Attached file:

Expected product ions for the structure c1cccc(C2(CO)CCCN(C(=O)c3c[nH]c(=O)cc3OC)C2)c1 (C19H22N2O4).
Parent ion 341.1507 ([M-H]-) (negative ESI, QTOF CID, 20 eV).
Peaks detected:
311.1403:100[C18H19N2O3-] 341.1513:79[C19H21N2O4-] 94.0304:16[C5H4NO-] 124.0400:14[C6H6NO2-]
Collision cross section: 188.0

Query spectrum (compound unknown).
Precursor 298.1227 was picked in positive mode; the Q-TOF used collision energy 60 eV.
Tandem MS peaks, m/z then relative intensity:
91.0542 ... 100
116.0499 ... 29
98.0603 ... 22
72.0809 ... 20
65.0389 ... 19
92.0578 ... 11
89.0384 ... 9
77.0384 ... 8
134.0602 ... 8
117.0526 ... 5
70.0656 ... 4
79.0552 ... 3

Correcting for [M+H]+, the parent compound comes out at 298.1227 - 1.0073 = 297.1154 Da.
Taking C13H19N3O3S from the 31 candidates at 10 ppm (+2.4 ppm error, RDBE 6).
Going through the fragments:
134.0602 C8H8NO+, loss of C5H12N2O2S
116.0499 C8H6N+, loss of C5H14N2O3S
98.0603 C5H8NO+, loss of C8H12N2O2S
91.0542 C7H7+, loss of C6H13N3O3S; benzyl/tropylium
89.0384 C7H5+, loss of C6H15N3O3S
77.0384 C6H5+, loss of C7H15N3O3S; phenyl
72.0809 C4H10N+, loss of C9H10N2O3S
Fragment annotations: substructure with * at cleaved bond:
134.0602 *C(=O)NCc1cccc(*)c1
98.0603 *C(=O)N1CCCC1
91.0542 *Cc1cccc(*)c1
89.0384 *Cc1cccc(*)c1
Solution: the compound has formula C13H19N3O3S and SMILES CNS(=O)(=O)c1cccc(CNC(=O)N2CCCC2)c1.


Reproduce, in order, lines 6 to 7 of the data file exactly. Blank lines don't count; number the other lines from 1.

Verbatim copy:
Query spectrum (compound unknown).
Precursor 298.1227 was picked in positive mode; the Q-TOF used collision energy 60 eV.